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If You Can't Prove It, Make the Defendant Disprove It

If You Can't Prove It, Make the Defendant Disprove It

Information courtesy of Lawrence Taylor - DUIblog

The drunk driving laws make it a criminal offense to drive a vehicle while under the influence of alcohol (DUI) or while having a blood-alcohol concentration (BAC) of .08% or higher. It is not, however, a criminal offense to be under the influence or to have a BAC of .08% while taking a breath test in a police station an hour or two AFTER driving. So how does the prosecution prove what the BAC was when the defendant was driving?

Its a problem. You can try to guess what the BAC was in a DUI case by projecting backwards, using average alcohol absorption and elimination rates, but its only a very inaccurate guess. The process is called "retrograde extrapolation" -- a fancy name for trying to guess backwards. The problem is that everyone has a different metabolism, and even a given person will metabolize alcohol at different rates depending on many variables. In one study, for example, researchers found a wide range of matabolism rates: some individuals can absorb alcohol and reach peak blood-alcohol levels ten times faster than others. Dubowski, "Absorption, Distribution and Elimination of Alcohol: Highway Safety Aspects", Journal on Studies of Alcohol (July 1985). As a result, scientists have concluded that the practice of estimating earlier BAC levels in DUI cases is highly inaccurate and should be discouraged. From the recognized expert in the field, Professor Kurt Dubowski of the University of Oklahoma:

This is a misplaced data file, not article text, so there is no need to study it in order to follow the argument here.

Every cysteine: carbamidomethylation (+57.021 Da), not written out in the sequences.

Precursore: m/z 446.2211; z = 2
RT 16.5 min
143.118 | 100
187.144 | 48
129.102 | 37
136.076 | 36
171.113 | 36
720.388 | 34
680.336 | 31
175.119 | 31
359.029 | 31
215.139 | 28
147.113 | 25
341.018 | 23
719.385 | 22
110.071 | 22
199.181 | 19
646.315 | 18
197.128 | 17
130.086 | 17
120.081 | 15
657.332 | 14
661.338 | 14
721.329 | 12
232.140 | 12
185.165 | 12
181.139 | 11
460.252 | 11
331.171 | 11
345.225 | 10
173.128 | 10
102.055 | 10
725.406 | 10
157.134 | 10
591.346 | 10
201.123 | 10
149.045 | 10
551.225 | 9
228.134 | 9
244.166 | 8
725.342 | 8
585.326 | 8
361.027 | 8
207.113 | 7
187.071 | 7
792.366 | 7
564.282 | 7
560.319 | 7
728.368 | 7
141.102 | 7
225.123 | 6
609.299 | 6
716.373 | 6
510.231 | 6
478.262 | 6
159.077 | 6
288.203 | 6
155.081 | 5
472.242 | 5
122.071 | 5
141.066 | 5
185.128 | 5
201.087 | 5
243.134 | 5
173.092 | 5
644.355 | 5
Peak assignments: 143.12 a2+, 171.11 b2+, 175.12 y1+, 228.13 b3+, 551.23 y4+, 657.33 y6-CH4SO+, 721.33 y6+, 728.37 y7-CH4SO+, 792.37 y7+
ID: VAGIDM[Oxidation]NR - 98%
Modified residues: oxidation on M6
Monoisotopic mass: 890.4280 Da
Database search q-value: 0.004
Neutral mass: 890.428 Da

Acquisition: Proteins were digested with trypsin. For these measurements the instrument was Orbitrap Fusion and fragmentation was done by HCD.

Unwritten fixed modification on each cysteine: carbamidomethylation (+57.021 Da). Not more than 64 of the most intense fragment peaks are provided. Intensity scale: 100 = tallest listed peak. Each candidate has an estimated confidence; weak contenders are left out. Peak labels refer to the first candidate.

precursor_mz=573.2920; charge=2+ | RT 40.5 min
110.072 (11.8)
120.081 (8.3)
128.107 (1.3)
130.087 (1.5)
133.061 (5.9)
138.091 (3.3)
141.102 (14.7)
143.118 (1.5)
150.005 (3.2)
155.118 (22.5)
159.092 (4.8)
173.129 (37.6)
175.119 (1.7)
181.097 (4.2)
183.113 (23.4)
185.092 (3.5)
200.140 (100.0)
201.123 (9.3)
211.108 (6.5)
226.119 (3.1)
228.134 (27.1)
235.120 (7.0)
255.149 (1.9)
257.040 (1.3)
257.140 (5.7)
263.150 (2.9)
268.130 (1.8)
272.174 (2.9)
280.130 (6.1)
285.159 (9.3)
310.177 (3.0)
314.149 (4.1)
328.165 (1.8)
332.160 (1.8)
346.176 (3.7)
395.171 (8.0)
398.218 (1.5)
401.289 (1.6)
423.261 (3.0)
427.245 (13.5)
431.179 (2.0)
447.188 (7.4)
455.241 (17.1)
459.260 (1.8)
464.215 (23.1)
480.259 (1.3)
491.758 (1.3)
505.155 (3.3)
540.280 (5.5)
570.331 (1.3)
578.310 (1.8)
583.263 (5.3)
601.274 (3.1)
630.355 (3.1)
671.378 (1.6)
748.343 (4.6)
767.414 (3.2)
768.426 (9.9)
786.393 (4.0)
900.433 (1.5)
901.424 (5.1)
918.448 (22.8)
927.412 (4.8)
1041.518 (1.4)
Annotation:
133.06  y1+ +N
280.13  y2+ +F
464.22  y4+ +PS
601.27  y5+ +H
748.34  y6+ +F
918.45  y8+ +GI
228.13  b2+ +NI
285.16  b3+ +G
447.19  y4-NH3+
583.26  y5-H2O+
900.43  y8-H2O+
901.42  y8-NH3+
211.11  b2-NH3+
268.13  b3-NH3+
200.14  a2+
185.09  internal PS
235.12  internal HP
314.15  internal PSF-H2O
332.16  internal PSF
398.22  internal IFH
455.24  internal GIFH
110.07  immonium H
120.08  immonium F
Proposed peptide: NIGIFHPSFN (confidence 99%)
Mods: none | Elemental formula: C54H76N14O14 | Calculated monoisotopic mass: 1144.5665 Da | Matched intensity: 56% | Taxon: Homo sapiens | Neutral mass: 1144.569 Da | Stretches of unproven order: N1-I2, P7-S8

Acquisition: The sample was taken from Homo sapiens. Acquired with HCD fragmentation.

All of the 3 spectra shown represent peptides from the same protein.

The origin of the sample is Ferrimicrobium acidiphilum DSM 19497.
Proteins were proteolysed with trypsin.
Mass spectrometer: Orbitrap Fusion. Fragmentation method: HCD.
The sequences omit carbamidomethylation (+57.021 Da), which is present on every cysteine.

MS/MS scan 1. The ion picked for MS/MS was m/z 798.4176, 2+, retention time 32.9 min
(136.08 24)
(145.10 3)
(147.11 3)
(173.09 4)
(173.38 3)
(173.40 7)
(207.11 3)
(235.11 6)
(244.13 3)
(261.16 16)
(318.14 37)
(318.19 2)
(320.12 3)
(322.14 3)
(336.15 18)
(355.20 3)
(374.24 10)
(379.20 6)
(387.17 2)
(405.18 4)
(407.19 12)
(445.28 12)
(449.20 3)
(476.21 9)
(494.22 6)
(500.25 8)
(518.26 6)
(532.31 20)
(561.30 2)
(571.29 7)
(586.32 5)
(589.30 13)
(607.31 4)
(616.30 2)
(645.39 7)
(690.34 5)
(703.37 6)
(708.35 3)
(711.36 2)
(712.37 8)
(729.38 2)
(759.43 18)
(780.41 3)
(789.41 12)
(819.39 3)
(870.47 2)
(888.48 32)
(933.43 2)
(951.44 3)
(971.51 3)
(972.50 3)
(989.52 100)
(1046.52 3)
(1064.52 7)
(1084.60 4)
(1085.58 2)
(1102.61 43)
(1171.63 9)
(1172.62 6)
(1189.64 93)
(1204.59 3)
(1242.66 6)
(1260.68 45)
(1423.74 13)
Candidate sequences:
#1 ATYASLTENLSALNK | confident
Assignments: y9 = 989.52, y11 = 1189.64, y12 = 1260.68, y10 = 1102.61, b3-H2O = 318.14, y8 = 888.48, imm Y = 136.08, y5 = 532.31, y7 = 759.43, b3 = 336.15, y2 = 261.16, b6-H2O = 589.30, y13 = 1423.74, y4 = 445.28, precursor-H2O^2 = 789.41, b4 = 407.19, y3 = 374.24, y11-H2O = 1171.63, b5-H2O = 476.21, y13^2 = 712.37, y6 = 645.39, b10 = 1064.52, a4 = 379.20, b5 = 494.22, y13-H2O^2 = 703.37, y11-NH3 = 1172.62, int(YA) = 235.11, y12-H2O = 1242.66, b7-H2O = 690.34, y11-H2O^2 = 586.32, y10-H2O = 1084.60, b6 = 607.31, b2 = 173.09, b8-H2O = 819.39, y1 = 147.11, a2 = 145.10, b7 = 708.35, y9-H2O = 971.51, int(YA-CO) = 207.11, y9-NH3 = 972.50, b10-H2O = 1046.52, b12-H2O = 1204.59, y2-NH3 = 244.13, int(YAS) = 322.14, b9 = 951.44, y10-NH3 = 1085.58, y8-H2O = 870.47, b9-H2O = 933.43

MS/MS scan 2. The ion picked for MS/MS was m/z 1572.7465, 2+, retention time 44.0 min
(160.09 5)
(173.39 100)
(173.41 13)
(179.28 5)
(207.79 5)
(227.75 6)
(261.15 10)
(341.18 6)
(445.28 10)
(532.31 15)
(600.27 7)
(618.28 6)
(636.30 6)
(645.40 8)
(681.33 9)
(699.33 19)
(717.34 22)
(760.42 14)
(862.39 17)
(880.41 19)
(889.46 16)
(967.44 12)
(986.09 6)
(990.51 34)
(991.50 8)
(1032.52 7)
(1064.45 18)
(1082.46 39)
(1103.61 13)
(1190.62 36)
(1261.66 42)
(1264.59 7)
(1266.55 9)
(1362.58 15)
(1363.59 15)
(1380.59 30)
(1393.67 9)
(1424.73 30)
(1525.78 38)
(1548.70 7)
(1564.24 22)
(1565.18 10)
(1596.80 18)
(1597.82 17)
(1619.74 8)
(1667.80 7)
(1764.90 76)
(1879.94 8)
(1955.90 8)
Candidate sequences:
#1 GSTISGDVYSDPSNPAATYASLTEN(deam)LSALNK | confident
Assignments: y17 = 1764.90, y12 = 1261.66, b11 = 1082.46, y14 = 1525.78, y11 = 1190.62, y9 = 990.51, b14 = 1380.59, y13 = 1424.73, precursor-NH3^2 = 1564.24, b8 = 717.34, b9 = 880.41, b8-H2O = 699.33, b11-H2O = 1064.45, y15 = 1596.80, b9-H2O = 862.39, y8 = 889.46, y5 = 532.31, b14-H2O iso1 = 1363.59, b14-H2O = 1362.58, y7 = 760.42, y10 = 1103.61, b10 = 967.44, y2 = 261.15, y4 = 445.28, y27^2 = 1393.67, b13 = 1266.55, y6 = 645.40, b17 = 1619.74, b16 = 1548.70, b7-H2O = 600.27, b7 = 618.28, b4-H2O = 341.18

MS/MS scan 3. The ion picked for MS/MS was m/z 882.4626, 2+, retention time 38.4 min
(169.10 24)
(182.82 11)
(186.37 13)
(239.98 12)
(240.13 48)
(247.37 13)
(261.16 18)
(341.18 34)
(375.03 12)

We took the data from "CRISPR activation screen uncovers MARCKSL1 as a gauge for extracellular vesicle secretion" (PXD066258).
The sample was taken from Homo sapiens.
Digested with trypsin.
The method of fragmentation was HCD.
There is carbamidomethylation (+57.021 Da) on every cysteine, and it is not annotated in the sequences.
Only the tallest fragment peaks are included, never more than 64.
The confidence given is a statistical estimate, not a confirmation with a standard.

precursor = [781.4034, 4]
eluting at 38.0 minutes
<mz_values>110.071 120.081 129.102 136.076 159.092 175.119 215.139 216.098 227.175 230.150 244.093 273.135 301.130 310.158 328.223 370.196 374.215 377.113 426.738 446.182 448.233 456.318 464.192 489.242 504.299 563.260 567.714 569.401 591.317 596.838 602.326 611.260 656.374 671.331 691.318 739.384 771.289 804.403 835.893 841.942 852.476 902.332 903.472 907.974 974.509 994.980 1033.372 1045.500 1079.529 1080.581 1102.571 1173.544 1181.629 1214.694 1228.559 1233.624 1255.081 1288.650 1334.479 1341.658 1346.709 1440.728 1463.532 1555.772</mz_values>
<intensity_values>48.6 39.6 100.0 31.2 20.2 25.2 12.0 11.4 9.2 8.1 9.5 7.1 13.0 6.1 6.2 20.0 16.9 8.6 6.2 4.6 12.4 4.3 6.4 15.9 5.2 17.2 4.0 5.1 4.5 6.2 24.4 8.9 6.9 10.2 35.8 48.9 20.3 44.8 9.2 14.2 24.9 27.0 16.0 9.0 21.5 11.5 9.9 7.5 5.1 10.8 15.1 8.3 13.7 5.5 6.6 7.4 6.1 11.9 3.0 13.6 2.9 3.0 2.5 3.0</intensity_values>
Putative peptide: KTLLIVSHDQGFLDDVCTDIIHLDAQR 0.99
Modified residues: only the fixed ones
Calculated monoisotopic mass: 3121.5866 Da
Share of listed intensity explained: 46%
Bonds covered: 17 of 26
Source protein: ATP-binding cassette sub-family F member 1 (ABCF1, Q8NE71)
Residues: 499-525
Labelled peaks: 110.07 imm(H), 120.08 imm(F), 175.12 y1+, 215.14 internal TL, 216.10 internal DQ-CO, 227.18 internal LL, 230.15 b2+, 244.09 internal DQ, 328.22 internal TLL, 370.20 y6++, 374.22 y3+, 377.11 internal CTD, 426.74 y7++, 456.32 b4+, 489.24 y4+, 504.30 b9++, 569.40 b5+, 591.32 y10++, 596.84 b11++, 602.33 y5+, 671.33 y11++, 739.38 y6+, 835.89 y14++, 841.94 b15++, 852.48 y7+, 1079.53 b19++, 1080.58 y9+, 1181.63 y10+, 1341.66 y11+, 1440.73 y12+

"It is unusual for enough reliable information to be available in a given case to permit a meaningful and fair value to be obtained by retrograde extrapolation. If attempted, it must be based on assumptions of uncertain validity, or the answer must be given in terms of a range of possible values so wide that it is rarely of any use. If retrograde extrapolation of a blood concentration is based on a breath analysis the difficulty is compounded." 21(1) Journal of Forensic Sciences 9 (Jan. 1976).

So, Mr. Prosecutor, youve got a Breathalyzer reading of .10% an hour or two after the driving and the scientists say you cant accurately project that BAC back to the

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